Next week the DEC will honor Bat Week to raise awareness regarding the important role bats play in our environment.

In observance of Bat Week, which is recognized internationally and is a weeklong focus to raise awareness about disturbing bats during their hibernation. Human disturbances are very harmful to the state's population of bats since the arrival of white-nose syndrome, which is a fungus that has killed 90 percent of bats at hibernation sites in New York.

DEC Commissioner Basil Seggos said:

Exploring caves can be a fun adventure, but it can lead to disaster for New York's bat populations. Hibernating bats are highly susceptible to even the quietest cave visits. If disturbed, bats will temporarily increase their metabolism and expend significantly more energy than normal, making them more susceptible to disease. During hibernation months, it's better and safer for visitors to stay out of caves altogether, but if you do come across hibernating bats in a cave, I urge you to leave quickly and quietly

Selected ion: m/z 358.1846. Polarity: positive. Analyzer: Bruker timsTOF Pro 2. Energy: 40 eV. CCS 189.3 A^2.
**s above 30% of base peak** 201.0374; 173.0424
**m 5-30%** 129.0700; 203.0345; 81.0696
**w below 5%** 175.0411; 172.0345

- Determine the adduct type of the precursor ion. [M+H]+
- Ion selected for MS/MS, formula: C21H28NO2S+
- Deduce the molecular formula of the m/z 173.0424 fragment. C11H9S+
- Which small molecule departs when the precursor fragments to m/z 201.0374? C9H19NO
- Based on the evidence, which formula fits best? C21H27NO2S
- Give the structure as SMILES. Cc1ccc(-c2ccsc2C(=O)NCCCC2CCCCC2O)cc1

The DEC also wants to remind residents to follow all posted signs restricting access to caves and mines. When bats are disturbed during hibernation are forced to raise their body temperature, which uses reserved fats.

Two species of bats are currently protected under federal and State endangered species law. The Indiana bat, which is sparsely distributed across New York, and the northern long-eared bat is protected as a threatened species as well.

Bat Week is observed through October 31 and is organized by conservation groups from the United States and Canada. More information regarding Bat Week can be found on the Bat Week website.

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